Suspected Benghazi Attacker Captured by U.S. Forces in Libya

A picture shows the interior of the burnt US consulate building in the eastern Libyan city of Benghazi on September 13, 2012
A picture shows the interior of the burnt US consulate building in the eastern Libyan city of Benghazi on September 13, 2012 / Getty Images
October 30, 2017

U.S. forces in Libya captured one of the suspects in the 2012 Benghazi attack that killed four Americans, the White House announced Monday.

Mustafa al Imam appeared on video obtained by the U.S. government at one of the two sites of the attack, and he also likely operated under different aliases, an administration official told CNN. The United States was also monitoring al Imam's location for a period of time, and now that he is held in custody, he is being transferred to the United States for prosecution.

"Yesterday, on my orders, United States forces captured Mustafa al-Imam in Libya," President Donald Trump said in a statement. "Because of this successful operation, al-Imam will face justice in the United States for his alleged role in the September 11 2012, attacks in Benghazi, which resulted in the deaths of Ambassador Christopher Stevens, Glen Doherty, Sean Smith, and Tyrone Woods—four brave Americans who were serving our country."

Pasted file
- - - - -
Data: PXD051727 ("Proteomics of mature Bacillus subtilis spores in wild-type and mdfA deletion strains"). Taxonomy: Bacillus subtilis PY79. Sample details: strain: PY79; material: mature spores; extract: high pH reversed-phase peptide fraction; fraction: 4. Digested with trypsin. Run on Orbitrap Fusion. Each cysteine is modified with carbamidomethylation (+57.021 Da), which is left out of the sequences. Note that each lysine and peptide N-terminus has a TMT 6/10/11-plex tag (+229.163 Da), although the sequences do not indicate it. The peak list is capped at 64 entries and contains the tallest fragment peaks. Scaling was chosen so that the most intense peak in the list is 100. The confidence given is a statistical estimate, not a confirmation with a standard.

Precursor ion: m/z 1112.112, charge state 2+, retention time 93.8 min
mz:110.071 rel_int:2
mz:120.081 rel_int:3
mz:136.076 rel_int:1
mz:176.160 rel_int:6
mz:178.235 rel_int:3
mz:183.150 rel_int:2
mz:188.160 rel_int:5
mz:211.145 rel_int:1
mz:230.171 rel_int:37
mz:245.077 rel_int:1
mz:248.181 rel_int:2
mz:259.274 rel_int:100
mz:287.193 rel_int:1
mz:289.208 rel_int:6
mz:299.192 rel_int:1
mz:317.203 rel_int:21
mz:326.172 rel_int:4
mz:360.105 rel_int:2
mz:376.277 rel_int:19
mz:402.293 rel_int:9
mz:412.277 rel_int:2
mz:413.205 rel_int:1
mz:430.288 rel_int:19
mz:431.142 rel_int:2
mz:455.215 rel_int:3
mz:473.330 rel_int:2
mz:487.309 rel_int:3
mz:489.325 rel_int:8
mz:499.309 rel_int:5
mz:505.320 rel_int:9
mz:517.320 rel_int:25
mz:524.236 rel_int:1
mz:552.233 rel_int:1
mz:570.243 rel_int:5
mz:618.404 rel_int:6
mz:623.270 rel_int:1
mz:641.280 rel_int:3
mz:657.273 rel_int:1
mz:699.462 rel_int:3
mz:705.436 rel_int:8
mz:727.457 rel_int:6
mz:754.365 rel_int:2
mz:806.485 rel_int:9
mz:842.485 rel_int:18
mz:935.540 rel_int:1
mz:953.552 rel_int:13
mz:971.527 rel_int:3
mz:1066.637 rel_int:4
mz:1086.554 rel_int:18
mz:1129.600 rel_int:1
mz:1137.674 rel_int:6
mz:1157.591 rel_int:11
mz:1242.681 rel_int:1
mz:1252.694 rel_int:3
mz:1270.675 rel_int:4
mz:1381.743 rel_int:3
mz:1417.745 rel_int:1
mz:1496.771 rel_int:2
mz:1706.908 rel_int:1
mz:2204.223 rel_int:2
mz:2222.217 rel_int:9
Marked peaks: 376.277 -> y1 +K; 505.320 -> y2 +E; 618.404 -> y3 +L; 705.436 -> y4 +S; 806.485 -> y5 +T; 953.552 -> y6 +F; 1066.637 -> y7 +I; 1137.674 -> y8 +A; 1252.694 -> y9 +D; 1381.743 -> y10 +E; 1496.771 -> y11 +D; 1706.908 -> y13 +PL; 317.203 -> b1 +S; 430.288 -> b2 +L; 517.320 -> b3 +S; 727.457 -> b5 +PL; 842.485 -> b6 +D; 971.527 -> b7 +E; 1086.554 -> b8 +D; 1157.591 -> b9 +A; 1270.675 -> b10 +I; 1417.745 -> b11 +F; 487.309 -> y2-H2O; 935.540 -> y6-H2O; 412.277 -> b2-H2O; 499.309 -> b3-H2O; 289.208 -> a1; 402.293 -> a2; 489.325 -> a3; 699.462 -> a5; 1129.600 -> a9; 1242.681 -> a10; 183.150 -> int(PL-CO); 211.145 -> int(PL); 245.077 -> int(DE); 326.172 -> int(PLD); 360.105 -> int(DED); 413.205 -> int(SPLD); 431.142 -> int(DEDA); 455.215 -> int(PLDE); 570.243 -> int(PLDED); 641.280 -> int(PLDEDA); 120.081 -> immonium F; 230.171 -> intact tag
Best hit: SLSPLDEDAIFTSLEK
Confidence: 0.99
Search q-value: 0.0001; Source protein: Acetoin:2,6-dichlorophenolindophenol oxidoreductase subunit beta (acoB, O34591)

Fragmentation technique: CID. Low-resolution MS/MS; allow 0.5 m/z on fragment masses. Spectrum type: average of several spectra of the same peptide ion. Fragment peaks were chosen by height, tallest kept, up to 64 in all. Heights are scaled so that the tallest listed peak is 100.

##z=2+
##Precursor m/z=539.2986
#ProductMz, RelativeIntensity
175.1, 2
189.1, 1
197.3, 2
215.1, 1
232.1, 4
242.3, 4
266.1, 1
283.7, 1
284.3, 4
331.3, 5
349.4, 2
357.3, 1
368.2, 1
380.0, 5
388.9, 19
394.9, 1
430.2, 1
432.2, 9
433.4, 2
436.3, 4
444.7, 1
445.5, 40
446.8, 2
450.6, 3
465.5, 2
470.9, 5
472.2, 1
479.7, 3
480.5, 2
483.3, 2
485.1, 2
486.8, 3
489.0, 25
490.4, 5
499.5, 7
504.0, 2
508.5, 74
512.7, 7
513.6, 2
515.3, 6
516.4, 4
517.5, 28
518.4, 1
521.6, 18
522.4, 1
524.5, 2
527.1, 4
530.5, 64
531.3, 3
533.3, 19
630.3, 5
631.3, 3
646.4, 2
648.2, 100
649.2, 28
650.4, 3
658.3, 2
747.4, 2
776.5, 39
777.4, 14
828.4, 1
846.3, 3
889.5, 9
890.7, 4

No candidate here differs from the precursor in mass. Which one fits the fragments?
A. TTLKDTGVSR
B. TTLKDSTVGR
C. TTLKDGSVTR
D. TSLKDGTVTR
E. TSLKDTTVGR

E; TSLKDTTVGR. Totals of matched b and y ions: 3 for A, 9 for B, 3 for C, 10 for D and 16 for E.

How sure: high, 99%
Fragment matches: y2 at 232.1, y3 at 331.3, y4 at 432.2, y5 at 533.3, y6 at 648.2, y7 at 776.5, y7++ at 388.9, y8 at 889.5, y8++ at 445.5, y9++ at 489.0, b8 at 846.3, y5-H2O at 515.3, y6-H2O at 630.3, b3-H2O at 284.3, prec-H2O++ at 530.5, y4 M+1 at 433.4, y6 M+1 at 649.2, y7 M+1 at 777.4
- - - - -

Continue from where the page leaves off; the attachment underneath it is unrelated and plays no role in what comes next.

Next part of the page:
"Our memory is deep and our reach is long, and we will not rest in our efforts to find and bring the perpetrators of the heinous attacks in Benghazi to justice," he added.

Al Imam is one of two captured in response to the Benghazi attack, in which terrorists used firearms and rocket-propelled grenades to assault a diplomatic building and kill U.S. personnel. Ahmed Abu Khatallah is suspected to be the mastermind of the operation, and he is currently facing trial in Washington, although the Justice Department is not pursuing the death penalty.

Trump also used the statement to call for peace and stable government in Libya, reiterating an American commitment to combat terrorist activity in the North African country.

"The United States will continue to support our Libyan partners to ensure that ISIS and other terrorist groups do not use Libya as a safe haven for attacks against United States citizens or interests, Libyans, and others," Trump said.

"Libya's long-term stability and security are linked to its ability to form a unified government and military, and we encourage all Libyans to support the ongoing reconciliation process facilitated by the United Nations and to work together to build a peaceful and stable country," Trump said.